January 28, 2022
photo above: Marshall McLuhan at New York University’s Loeb Center, June 14, 1966 (AP Photo/John Lindsay)
WN: I write in Easter Song and Reflections on the Resurrection:
Jesus throughout history has transfixed lives, making it for starters a challenge to those who deny the Gospel’s transformative power once it gets a hold of one’s life. An illustration of myriad/which is this book published in 2012 by Robert Inchausti (with whom I’m in a discussion group on Ivan Illich and David Cayley about Cayley’s new book: Ivan Illich: An Intellectual Journey Discussion Group with David Cayley):
It may seem a surprising claim, but some of the most brilliant and original critics of modernity have been shaped by Christianity. In Subversive Orthodoxy, Robert Inchausti maps out a tradition of twentieth century thinkers-including philosophers, activists, and novelists-whose “unique contributions to secular thought derive from their Christian worldviews.” Inchausti revisits the lives and work of a stunning array of well-known Christian thinkers as well as figures not often thought of as Christian. From Walker Percy to Dorothy Day, Jacques Ellul to Marshall McLuhan, Inchausti offers a fascinating who’s who of what he calls the “orthodox avant-garde.” Subversive Orthodoxy will be an informative and encouraging read for pastors, laypeople, and students concerned about the Christian response to secular ideologies.
We read further in the Forword by Ward Mailliard:
In poetically articulate voice, [the author] amplifies the revolutionary truth that when principles of great ethical and spiritual tradition such as Christianity are ‘lived,’ they become both “subversive” and “orthodox.”
Another instance of God’s transformative power is Francis Thompson in the brilliant poem, The Hound of Heaven, that indicates there is nowhere left to run, and in “majestic instancy” God’s unrelenting Love inexorably pursues us! The opening verse reads:
I fled Him, down the nights and down the days;
I fled Him, down the arches of the years;
I fled Him, down the labyrinthine ways
Of my own mind; and in the mist of tears
I hid from Him, and under running laughter.
Up vistaed hopes I sped;
And shot, precipitated,
Adown Titanic glooms of chasmèd fears,
From those strong Feet that followed, followed after.
But with unhurrying chase,
And unperturbèd pace,
Deliberate speed, majestic instancy,
They beat—and a Voice beat
More instant than the Feet—
‘All things betray thee, who betrayest Me.’
The poem incidentally was set to beautiful music by Anglican priest and composer Ronald Corp here. There is also a theatrical production of Thompson’s life and poetry:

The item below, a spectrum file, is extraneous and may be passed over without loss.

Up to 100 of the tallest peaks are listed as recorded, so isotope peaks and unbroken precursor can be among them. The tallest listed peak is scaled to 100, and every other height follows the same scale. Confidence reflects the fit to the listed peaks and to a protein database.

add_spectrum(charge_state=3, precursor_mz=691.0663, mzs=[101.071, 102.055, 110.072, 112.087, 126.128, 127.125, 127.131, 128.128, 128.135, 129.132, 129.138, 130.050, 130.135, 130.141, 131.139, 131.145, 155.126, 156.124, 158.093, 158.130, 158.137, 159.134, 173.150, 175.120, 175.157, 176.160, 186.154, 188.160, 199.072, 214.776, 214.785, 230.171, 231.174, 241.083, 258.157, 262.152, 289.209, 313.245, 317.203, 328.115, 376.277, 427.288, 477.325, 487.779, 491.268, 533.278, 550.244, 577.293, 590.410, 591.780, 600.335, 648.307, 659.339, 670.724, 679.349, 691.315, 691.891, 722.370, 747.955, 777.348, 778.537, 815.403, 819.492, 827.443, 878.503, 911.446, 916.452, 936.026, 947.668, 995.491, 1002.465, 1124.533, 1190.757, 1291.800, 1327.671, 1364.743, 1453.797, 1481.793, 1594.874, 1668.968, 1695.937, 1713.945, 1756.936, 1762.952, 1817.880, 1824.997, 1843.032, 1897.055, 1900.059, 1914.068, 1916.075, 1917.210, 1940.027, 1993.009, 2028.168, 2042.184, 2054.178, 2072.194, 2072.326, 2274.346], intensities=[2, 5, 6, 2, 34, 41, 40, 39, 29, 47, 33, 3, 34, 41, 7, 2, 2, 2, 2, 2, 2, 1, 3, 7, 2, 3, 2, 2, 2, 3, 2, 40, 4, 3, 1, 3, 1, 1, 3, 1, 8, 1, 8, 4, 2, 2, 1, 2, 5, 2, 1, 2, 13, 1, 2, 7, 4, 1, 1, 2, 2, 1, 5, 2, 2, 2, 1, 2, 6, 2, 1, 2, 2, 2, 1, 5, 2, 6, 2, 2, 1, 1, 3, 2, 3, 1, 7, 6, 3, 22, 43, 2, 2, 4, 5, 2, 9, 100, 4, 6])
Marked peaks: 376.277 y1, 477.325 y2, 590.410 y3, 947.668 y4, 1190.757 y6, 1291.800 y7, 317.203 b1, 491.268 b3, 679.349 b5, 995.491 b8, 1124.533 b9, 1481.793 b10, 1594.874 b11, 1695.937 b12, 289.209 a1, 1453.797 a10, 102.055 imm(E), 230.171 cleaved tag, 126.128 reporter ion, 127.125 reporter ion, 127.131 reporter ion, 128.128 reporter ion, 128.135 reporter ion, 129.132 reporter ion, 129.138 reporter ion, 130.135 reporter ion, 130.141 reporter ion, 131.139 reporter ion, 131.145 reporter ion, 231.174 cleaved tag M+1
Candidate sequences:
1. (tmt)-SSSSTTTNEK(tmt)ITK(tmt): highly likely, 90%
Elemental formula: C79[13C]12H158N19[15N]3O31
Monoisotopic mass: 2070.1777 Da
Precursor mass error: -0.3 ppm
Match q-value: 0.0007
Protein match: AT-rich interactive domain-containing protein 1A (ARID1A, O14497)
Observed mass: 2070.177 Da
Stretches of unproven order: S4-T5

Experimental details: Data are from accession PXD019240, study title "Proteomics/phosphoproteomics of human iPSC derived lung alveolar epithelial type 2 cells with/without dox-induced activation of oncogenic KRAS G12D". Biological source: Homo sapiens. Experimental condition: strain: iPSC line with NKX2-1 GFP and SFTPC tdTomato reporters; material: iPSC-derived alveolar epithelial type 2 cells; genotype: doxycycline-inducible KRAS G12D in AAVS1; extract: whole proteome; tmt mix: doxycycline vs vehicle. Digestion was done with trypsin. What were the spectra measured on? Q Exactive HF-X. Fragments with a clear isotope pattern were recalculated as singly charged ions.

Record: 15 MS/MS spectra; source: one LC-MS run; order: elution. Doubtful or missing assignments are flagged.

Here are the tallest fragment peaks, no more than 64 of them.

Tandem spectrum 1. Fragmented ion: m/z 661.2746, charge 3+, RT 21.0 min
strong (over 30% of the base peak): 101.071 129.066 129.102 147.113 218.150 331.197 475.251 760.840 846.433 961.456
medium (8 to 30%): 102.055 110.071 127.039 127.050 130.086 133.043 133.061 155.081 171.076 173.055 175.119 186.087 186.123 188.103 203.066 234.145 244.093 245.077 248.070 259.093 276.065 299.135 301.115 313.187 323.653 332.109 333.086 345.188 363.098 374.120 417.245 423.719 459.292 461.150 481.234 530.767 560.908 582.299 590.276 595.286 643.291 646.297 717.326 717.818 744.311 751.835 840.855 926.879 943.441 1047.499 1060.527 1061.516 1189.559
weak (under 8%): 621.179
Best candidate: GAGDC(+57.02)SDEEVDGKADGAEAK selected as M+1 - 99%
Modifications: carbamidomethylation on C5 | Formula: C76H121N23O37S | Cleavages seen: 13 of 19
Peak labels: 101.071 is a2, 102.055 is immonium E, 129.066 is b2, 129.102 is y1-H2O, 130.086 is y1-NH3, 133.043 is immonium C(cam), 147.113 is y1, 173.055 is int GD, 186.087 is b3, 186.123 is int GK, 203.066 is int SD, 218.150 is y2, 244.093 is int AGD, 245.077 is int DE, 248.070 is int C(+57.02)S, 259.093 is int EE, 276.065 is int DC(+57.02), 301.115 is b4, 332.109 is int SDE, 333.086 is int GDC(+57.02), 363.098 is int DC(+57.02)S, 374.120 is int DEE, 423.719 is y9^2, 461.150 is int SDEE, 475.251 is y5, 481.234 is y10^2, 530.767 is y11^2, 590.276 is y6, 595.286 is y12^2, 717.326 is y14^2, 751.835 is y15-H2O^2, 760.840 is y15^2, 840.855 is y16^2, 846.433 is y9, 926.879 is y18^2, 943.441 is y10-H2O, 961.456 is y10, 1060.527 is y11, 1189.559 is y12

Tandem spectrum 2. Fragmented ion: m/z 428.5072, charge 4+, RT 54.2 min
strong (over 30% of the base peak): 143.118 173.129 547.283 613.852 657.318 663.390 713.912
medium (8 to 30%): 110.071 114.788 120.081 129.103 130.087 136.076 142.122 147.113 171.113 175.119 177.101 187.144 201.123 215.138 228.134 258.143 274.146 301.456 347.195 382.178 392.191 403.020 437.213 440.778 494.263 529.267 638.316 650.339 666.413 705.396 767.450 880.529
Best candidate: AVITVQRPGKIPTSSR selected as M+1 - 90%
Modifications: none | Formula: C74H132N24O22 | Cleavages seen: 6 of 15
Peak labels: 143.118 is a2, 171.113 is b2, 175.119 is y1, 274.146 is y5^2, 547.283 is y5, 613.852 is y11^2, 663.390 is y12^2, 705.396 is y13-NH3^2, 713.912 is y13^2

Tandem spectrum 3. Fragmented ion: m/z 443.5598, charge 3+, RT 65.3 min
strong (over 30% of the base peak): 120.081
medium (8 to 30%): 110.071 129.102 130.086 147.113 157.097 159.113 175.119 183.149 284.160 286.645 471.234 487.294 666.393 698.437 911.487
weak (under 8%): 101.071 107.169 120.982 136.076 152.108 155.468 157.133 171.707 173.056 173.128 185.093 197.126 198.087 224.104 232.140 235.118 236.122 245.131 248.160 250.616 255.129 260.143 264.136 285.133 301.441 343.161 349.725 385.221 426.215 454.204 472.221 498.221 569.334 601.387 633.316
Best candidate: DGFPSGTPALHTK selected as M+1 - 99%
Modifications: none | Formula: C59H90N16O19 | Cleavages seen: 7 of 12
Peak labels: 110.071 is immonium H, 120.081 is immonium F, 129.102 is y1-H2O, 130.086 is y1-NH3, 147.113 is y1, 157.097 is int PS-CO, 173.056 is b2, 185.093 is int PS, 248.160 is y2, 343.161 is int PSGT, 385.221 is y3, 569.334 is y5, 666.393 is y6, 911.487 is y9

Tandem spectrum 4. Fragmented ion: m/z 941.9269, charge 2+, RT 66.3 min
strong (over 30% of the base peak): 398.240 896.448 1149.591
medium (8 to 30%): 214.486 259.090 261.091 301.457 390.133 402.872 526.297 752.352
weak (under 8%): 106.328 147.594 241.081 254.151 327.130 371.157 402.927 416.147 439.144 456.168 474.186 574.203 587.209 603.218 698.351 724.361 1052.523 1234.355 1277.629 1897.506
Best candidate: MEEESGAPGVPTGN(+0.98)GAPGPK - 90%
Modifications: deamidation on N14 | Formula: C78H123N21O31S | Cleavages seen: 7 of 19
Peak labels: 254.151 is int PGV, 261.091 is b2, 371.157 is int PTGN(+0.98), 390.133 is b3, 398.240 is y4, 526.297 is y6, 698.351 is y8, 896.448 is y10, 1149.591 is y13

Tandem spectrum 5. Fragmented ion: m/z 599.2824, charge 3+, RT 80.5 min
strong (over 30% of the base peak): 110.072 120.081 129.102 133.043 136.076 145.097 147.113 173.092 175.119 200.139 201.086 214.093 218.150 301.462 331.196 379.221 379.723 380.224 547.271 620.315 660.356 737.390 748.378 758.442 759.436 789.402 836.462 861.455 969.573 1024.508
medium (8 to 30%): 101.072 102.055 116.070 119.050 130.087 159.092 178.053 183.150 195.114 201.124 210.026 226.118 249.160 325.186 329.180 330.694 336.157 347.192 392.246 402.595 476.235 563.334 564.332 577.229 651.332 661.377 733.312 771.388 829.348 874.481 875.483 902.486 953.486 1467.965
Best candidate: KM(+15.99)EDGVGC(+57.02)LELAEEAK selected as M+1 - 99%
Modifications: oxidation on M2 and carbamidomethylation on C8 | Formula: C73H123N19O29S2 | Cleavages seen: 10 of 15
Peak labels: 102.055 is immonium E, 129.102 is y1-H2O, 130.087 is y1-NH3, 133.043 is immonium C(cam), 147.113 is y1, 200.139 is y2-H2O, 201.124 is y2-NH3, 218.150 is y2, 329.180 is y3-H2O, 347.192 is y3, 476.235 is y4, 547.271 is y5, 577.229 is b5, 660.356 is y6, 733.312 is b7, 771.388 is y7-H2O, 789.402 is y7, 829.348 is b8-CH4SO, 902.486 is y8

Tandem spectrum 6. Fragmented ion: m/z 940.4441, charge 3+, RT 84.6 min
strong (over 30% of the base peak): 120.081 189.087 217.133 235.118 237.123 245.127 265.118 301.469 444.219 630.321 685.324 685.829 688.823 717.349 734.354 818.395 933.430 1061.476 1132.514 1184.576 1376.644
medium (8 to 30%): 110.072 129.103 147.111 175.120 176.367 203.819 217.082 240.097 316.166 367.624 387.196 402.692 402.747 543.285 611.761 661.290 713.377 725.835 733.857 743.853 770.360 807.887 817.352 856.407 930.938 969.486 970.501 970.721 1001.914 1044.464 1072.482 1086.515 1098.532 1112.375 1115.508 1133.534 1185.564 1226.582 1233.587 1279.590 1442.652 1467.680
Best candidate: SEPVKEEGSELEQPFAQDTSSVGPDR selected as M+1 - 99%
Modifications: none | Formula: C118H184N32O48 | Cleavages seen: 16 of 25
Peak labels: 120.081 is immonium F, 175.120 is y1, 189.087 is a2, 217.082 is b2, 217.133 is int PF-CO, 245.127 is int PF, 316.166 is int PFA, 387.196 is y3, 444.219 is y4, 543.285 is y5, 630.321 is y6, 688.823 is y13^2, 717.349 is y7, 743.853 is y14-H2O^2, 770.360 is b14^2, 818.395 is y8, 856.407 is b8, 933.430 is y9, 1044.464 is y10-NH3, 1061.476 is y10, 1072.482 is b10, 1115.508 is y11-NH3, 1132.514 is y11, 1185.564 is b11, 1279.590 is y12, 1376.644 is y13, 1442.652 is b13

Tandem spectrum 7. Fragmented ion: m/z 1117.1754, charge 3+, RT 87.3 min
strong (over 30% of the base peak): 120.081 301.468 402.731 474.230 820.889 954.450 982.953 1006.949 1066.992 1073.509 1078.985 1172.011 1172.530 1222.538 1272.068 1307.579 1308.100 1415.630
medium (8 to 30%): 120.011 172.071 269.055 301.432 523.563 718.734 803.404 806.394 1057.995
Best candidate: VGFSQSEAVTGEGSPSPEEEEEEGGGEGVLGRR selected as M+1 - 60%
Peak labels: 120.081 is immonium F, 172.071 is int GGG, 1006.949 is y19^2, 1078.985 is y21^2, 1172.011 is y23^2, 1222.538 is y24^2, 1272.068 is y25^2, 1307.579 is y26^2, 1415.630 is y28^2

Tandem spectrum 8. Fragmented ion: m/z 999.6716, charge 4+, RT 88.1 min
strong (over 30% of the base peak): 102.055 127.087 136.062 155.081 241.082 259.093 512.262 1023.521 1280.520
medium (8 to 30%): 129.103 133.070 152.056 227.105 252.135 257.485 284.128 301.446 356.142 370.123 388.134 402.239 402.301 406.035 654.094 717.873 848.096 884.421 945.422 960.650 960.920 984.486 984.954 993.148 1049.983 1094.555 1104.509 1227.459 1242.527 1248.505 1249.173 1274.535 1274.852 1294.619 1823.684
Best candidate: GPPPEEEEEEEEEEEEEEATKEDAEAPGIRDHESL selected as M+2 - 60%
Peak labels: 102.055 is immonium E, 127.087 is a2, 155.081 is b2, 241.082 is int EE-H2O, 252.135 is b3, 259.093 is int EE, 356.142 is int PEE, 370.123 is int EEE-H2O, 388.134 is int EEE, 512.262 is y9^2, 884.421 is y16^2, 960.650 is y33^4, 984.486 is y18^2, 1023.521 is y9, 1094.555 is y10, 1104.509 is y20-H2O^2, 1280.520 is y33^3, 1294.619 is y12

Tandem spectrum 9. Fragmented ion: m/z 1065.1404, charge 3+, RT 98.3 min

The only hell there is, as Eastern Orthodoxy understands it, is the fire of God’s ceaseless Love poured out towards us! So there is endless hope! And Jesus of course, like hot knife through butter, descended into hell according to the great Church creeds, precisely to initiate Love-infused full Infernal Meltdown–in order to rid hell of its contents forever! Amen! And Amen!
Bluntly: Love wins!
Marshall McLuhan, the pop culture sage of the electronic world and a Catholic convert, spent the final days of his life with Frank Stroud, S.J. During those last days of 1980, they read, laughed, drank wine, smoked cigars and prayed together—a fitting end to a life shaped by faith and anchored in the Ignatian tradition.
During the height of his influence, McLuhan was the most public of intellectuals. He toured the United States and Canada, appeared on television and radio shows, chatted with John Lennon and Yoko Ono and was the subject of feature articles in magazines as varied as Esquire, Vogue and Harper’s. The New York Times ran 27 articles about him in 1967 alone.
The entertainment, media and academic worlds of his heyday had good reason to miss the Christian foundations of his theories, for there is evidence that McLuhan, sly rhetorician that he was, made subtle his religious sensibility. Yet it is telling that some of his earliest and most vocal defenders and explicators were Jesuit priests, intellectuals equally comfortable wading through esoteric theology as they were moving among the secular masses.
McLuhan’s Christian belief and worldview are no mere biographical footnote. They offered him pliable metaphors for the intersection of the material and the spiritual, engendered in him the confidence and determination of a religious adherent and compelled him to react to the rapidly changing electronic world around him. Any honest and thorough analysis of McLuhan’s paradigm-changing views must not merely begin with these religious considerations; it must also examine how his belief sustained the development and dissemination of these theories. McLuhan’s vocation was to understand how the environments created by media shape our perception of the world.
Always more artist than scholar, more poet than academic, McLuhan would likely appreciate that his final act occurred as the year turned to its close. Those last days of the calendar year are often bittersweet: hope for the next year tied inextricably to the melancholy final hours of December; the great joy of Christmas followed by the protracted, almost metronomic waiting of New Year’s Eve. Even our best years never feel quite good enough.
Please click on: Marshall McLuhan, The Catholic Thinker